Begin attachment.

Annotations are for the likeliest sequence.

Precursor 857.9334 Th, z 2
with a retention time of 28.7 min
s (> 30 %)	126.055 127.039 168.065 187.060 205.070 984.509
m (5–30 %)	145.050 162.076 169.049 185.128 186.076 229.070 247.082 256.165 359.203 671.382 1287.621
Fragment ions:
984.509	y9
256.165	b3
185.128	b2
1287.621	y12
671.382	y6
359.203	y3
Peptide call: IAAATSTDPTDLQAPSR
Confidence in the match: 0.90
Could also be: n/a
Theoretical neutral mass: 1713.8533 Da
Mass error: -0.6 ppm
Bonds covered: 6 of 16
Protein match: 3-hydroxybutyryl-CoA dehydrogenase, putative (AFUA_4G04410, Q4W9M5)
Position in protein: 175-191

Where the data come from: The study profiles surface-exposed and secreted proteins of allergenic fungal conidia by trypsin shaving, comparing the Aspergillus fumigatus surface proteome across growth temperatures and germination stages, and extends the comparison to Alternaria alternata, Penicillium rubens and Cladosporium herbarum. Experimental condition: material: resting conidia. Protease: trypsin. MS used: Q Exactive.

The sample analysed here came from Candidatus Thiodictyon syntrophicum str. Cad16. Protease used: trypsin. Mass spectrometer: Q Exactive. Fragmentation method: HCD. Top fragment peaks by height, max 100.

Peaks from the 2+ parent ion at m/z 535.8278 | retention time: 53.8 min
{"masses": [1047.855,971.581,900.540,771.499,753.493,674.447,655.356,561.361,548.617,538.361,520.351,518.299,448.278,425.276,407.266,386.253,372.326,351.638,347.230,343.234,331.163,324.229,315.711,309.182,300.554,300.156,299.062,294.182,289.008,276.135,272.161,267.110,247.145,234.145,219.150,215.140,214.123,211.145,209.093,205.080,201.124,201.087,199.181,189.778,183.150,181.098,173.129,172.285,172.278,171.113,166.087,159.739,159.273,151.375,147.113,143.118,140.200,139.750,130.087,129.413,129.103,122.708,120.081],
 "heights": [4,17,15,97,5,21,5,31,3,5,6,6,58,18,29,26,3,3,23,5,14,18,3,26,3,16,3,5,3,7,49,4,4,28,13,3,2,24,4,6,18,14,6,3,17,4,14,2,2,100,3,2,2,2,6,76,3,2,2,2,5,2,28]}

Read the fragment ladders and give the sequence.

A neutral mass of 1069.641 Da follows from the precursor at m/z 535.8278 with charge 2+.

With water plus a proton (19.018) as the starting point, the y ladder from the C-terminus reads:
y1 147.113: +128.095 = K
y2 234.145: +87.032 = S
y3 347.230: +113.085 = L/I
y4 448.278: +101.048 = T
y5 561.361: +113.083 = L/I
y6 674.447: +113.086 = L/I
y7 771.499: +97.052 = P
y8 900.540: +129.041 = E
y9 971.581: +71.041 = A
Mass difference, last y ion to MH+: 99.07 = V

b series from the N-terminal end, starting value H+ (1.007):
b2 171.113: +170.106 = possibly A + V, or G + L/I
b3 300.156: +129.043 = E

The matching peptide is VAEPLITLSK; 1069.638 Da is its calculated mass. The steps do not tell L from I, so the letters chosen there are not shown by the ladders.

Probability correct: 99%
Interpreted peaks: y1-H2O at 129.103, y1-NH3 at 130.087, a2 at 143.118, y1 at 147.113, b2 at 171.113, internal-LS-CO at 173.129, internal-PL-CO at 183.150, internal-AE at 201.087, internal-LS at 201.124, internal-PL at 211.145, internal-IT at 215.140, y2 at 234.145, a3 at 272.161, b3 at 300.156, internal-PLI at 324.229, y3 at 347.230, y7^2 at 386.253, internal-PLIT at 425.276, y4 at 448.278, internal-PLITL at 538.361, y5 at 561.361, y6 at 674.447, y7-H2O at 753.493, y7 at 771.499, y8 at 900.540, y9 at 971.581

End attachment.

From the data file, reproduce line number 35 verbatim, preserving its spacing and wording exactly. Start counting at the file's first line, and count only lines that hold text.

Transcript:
y7 771.499: +97.052 = P